Arabian Motors v. Ford Motor Co., No. 18-1748 (6th Cir. 2019)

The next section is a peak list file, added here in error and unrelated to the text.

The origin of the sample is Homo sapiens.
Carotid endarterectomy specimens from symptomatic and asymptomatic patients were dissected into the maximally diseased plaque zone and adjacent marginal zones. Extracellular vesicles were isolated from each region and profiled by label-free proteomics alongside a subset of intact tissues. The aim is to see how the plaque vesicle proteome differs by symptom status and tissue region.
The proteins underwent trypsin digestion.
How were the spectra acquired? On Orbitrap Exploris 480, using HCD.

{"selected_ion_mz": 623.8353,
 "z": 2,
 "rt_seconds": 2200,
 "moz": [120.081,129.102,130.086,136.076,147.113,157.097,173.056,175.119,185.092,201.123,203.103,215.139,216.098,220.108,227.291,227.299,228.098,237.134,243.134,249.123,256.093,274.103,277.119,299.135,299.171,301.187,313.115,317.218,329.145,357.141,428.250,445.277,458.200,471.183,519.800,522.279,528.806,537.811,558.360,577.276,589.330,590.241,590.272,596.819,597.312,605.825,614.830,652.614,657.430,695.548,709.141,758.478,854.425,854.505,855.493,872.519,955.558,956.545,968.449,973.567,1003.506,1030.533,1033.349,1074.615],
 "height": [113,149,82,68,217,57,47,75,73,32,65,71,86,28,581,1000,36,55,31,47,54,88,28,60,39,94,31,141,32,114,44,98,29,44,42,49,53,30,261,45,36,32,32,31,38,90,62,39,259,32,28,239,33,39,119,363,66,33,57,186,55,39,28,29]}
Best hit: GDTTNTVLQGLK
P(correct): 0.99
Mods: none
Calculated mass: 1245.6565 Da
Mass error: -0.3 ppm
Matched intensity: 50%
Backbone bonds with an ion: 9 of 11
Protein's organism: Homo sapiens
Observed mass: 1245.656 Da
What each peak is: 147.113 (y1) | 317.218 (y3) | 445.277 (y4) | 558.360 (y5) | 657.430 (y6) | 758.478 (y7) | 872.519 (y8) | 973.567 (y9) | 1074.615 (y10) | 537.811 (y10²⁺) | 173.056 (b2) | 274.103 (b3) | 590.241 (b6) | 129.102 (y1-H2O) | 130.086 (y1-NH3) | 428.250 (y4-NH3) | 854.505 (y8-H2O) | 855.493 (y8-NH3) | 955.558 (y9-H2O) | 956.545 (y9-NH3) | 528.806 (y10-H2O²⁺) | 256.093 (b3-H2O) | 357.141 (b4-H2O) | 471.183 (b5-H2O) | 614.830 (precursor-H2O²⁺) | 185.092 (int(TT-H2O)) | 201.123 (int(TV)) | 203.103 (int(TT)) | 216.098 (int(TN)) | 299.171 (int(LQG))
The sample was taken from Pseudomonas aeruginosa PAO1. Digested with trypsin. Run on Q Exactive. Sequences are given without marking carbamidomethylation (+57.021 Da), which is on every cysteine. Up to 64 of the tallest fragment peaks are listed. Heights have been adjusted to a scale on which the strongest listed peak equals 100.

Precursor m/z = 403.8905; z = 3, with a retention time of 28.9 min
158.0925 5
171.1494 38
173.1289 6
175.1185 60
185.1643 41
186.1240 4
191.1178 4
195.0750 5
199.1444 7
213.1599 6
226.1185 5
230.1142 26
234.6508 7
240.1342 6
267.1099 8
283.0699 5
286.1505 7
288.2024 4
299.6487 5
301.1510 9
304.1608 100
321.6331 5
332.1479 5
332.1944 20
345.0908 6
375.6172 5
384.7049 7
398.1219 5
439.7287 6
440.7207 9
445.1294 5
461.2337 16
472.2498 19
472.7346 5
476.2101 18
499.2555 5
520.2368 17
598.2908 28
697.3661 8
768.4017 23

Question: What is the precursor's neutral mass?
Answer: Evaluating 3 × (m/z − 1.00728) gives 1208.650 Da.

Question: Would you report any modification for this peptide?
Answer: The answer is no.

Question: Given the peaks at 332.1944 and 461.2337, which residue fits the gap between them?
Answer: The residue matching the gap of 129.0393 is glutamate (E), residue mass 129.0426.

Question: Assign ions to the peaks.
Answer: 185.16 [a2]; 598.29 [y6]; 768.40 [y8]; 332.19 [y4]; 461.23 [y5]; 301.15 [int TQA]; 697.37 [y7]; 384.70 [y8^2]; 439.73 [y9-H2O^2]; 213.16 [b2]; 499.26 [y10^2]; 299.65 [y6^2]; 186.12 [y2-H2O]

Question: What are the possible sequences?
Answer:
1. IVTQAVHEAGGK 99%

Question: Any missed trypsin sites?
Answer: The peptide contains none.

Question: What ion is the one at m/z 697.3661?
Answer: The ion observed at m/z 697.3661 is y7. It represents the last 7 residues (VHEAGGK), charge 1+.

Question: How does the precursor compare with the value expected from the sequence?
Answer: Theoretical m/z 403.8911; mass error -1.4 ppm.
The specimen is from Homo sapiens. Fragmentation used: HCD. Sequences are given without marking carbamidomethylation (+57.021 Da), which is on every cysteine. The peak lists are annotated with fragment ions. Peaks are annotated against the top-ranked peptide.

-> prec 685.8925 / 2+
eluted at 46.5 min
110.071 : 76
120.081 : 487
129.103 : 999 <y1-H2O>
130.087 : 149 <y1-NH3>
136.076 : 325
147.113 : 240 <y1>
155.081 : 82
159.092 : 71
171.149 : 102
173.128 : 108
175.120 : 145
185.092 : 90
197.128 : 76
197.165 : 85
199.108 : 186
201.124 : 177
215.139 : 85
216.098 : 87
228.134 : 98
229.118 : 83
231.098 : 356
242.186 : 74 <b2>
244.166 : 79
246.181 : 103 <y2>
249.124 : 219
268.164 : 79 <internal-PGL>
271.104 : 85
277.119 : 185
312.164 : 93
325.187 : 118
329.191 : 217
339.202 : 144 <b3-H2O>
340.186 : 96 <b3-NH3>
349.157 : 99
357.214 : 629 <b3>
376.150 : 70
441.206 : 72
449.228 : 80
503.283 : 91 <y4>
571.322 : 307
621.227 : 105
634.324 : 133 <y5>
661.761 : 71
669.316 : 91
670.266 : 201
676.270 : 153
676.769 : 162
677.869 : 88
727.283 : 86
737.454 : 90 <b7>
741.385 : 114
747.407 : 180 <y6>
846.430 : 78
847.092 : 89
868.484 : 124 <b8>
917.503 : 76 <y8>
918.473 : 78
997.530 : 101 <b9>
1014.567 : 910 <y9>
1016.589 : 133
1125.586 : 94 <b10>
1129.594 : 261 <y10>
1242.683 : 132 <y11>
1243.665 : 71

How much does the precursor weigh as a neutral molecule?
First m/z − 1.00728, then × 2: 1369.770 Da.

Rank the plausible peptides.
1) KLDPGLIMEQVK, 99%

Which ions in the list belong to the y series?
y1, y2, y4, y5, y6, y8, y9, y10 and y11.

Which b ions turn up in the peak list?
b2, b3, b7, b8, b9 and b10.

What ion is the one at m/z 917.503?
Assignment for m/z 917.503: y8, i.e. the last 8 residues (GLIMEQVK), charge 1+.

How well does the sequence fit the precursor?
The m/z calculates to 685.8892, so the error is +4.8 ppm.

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NOT RECOMMENDED FOR FULL-TEXT PUBLICATION File Name: 19a0281n.06 CASE NO. 18-1748 UNITED STATES COURT OF APPEALS FOR THE SIXTH CIRCUIT ARABIAN MOTORS GROUP, W.L.L., ) ) ) ) ) ) ) ) ) ) Plaintiff-Appellant, v. FORD MOTOR COMPANY, Defendant-Appellee. FILED May 30, 2019 DEBORAH S. HUNT, Clerk ON APPEAL FROM THE UNITED STATES DISTRICT COURT FOR THE EASTERN DISTRICT OF MICHIGAN Before: BOGGS, BATCHELDER, and STRANCH, Circuit Judges. ALICE M. BATCHELDER, Circuit Judge. In this interlocutory appeal, the plaintiff challenges the district court’s confirmation of an arbitration award.1 We AFFIRM. I. In 2005, Arabian Motors Group W.L.L., a Kuwaiti company, entered into a resale agreement (“Agreement”) with Ford Motor Company, headquartered in Detroit, Michigan, under which Arabian Motors would sell Ford brand cars in the Middle East. In that Agreement, both parties agreed that any dispute arising from the breach or termination of the Agreement would be subject to binding arbitration in accordance with the United Nations Commission on Trade Law Arbitration Rules, including the question of whether the arbitrator had jurisdiction over the dispute. The plaintiff also seeks to appeal the district court’s denial of a preliminary injunction to stay the arbitration. But, in its complaint, the plaintiff raised claims of breach of contract, breach of duty, fraud, and misrepresentation. The district court has not yet entered judgment on those claims. Consequently, this is an interlocutory appeal. Absent certification by the district court, see 28 U.S.C. § 1292(b), we lack jurisdiction to review “an interlocutory order . . . refusing to enjoin an arbitration.” 9 U.S.C. § 16(b)(4). Our interlocutory review is limited to the order confirming the arbitration award. After the district court enters “a decision that ends the litigation on the merits” by disposing of the claims alleged in the complaint, the plaintiff may appeal that final judgment and raise the issues discussed in its preliminary-injunction motion. See Green Tree Fin. Corp.-Alabama v. Randolph, 531 U.S. 79, 86 (2000). 1 No. 18-1748, Arabian Motors Grp. v. Ford Motor Co. When Ford terminated the Agreement in March 2016, it submitted an arbitration demand to the American Arbitration Association, seeking a declaratory judgment that it had acted properly in terminating the Agreement and was, therefore, not liable to Arabian Motors. Arabian Motors objected to the arbitration demand, arguing that 15 U.S.C. § 1226 excused it from arbitration because § 1226 requires that for consent to arbitrate certain motor-vehicle-franchise contract disputes to be valid, that consent must be given after the dispute arises, and Arabian Motors had not so consented. Thus, Arabian Motors contends that a court—not the arbitrator—must decide whether Ford could compel it to arbitrate. In October 2016, Arabian Motors sued Ford in the district court, seeking an injunction and a declaratory judgment that it was not bound to arbitrate. It also sought damages on claims of breach of contract, breach of duty, fraud, and misrepresentation. Because the arbitration was already underway, Arabian Motors moved immediately for a temporary injunction, which the court denied, holding that § 1226 does not apply to foreign dealerships so the Agreement’s provisions controlled “and the arbitrator, not the [c]ourt, must decide whether Arabian Motors can be compelled to arbitrate its dispute with Ford.” Arabian Motors Grp. W.L.L. v. Ford Motor Co., 228 F. Supp. 3d 797, 799 (E.D. Mich. 2017) (emphasis in original), reconsideration denied, No. 16CV-13655, 2017 WL 676943 (E.D. Mich. Feb. 21, 2017), and motion to certify appeal denied, No. 16-CV-13655, 2017 WL 2222552 (E.D. Mich. May 22, 2017). In December 2016, the arbitrator ruled that § 1226 does not apply to foreign automobile dealers, so he had jurisdiction to decide the dispute and proceed to the merits. At that point, Arabian Motors asserted a defense and four counterclaims, including breach of contract, fraud, and misrepresentation. When Arabian Motors later decided to withdraw its counterclaims, Ford argued that the withdrawal must be “with prejudice.” But, in permitting Arabian Motors to withdraw the counterclaims, the arbitrator expressly “made no determination of the effect of the 2 No. 18-1748, Arabian Motors Grp. v. Ford Motor Co. withdrawal on an attempt by [Arabian Motors] to re-assert the counterclaims in a future proceeding.” In December 2017, the arbitrator ruled for Ford on the merits of the dispute, holding that Ford had properly terminated the Agreement, either as “at will” or “for cause,” and awarded Ford approximately $ 1.35 million in fees and costs. Back in the district court, Arabian Motors moved to vacate the arbitration award, arguing that the arbitrator acted with “manifest disregard for the law” when he concluded that § 1226 did not apply to the Agreement and that he lacked jurisdiction. Concurrently, Ford moved to confirm the award. The court, relying on its earlier analysis of the § 1226 question, “conclude[d] that the arbitrator did not make any error—and certainly did not show a ‘manifest disregard for the law’— when, like the [district] [c]ourt, he concluded that [§ 1226] does not apply to the parties’ contract and when, based upon that conclusion, he rejected Arabian Motors’s argument that he lacked jurisdiction.” Arabian Motors Grp. W.L.L. v. Ford Motor Co., No. 16-CV-13655, 2018 WL 6427723, at *2 (E.D. Mich. Apr. 25, 2018). The court denied Arabian Motors’s motion, granted Ford’s motion, and on June 6, 2018, entered judgment in accordance with that order, confirming the arbitration award in all respects. Arabian Motors appealed. Arabian Motors had pled claims of breach of duty, fraud, and misrepresentation in its complaint and, while it had dismissed those as counterclaims in the arbitration proceeding (with the right to reassert them in a future proceeding), it had not dismissed those claims from the civil litigation in the district court. Nor did the court’s judgment expressly resolve those claims. Arabian Motors, therefore, retains the right to reassert those claims in the district court after this interlocutory appeal. We have jurisdiction to decide this appeal under 9 U.S.C. § 16(a)(1)(D). See Grain v. Trinity Health, Mercy Health Servs. Inc., 551 F.3d 374, 377 (6th Cir. 2008). 3 No. 18-1748, Arabian Motors Grp. v. Ford Motor Co. II. In an appeal from the confirmation of an arbitrator’s award, we review the district court’s findings of fact for clear error and conclusions of law de novo. Samaan v. Gen. Dynamics Land Sys., Inc., 835 F.3d 593, 599 (6th Cir. 2016). But our “review [of] an arbitrator’s decision . . . is very narrow[,] . . . one of the narrowest standards of judicial review in all of American jurisprudence.” Id. at 600 (quotation marks omitted). In reviewing the arbitrator’s decision, we must uphold the decision “as long as the arbitrator [wa]s even arguably . . . acting within the scope of his authority.” Michigan Family Res., Inc. v. Serv. Employees Int’l Union Local 517M, 475 F.3d 746, 752-53 (6th Cir. 2007) (en banc) (quotation and editorial marks omitted). Arabian Motors argues that the arbitrator here acted in “manifest disregard of the law” by concluding that § 1226 does not apply extraterritorially to foreign automobile dealerships, such as Arabian Motors. To prove “manifest disregard of the law,” Arabian Motors had to show that “the applicable legal principle [wa]s clearly defined” and that the arbitrator “refused to heed that legal principle.” Marshall v. SSC Nashville Operating Co., LLC, 686 F. App’x 348, 353 (6th Cir. 2017) (relying on and quoting Merrill Lynch, Pierce, Fenner & Smith, Inc. v. Jaros, 70 F.3d 418, 421 (6th Cir. 1995)). An arbitrator’s “mere error in interpretation or application of the law is insufficient.” Merrill Lynch, 70 F.3d at 421. To be in “manifest disregard of the law,” the arbitrator’s “decision must fly in the face of clearly established legal precedent.” Id. The Supreme Court has set out a two-step test for deciding whether a statute applies extraterritorially. RJR Nabisco, Inc. v. European Cmty., 579 U.S. --, 136 S. Ct. 2090, 2101 (2016). At the first step, we “ask whether the statute gives a clear, affirmative indication that it applies extraterritorially.” Id. If it does not, then at the second step we ask whether “the conduct relevant to the statute’s focus occurred in the United States,” in which case the dispute “involves a permissible domestic application even if other conduct occurred abroad.” Id. 4 No. 18-1748, Arabian Motors Grp. v. Ford Motor Co. Section 1226 applies to “motor vehicle franchise contracts,” which, for our purposes, are contracts “under which a motor vehicle manufacturer, importer, or distributor sells motor vehicles to any other person for resale to an ultimate purchaser.” § 1226(a)(1)(B) (emphasis added). This statute overcomes the delegation of arbitrability included in such contracts: [When] a motor vehicle franchise contract provides for the use of arbitration to resolve a controversy arising out of or relating to such contract, arbitration may be used to settle such controversy only if after such controversy arises all parties to such controversy consent in writing to use arbitration to settle such controversy. § 1226(a)(2). The arbitrator determined at step one of the RJR Nabisco test that, although facially limitless, the phrase “any other person” did not include foreign dealerships, such as Arabian Motors, because there was no “clearly expressed congressional intent to” apply the statute extraterritorially. See RJR Nabisco, 136 S. Ct. at 2100. The arbitrator considered the statutory text (including Arabian Motors’s expressio unius est exclusio alterius argument), the statute’s purpose and effect, and the legislative history, to conclude that Arabian Motors had failed to rebut the presumption against the extraterritorial application. The arbitrator concluded that “nothing in Section 1226 provides a clear, affirmative indication that Congress intended to shield foreign dealerships from mandatory arbitration.” In this appeal, Arabian Motors points out, correctly, that this question—whether § 1226 provides a clear, affirmative indication that it applies to agreements between domestic manufacturers and foreign dealerships—is “an issue of national first impression.” The resolution of this issue has not been clearly established by any existing legal principles in our caselaw. Instead, the arbitrator applied traditional tools of statutory interpretation without the aid of precedent that directly addressed the question. Under these circumstances, the arbitrator, at most, could have made an “error in interpretation or application of the law,” and that is “insufficient” to constitute a manifest disregard for the law. See Merrill Lynch, 70 F.3d at 421. In fact, Arabian Motors argues in its appellate brief that by disagreeing with Arabian Motors’s view of the canons 5 No. 18-1748, Arabian Motors Grp. v. Ford Motor Co. of statutory construction, the statute’s purpose, the legislative history, and the public-policy benefits, the arbitrator misapplied precedent, including RJR Nabisco. But those types of evaluations and determinations are directed to the arbitrator’s judgment, and these challenges do not show that the arbitrator “refused to heed [a clearly established] legal principle.” See Merrill Lynch, 70 F.3d at 421. Arabian Motors also argues that the arbitrator erred at step two of the RJR Nabisco test by finding “that Section 1226 should not be given domestic application under the facts of this case.” This is a mixed question of law and fact: (1) what is the statute’s “focus,” and (2) did the facts relevant to that focus occur in the United States. See RJR Nabisco, 136 S. Ct. at 2101. The arbitrator appropriately examined the ambiguous statutory language using traditional tools of statutory interpretation to decide “that the focus of the statute is not on where the contract with the manufacturer was negotiated or what law governs, but rather on the protection of domestic U.S. automobile dealers,” and therefore this dispute—involving a foreign automobile dealer—had no domestic application. The arbitrator showed no manifest disregard for the law in concluding that the statute’s focus is on domestic automobile dealers. Moreover, the arbitrator’s decision that no facts relevant to the statute’s focus occurred in the United States is a factual determination and, as such, does not raise a claim of manifest disregard for the law. III. For the foregoing reasons, we AFFIRM the judgment of the district court. 6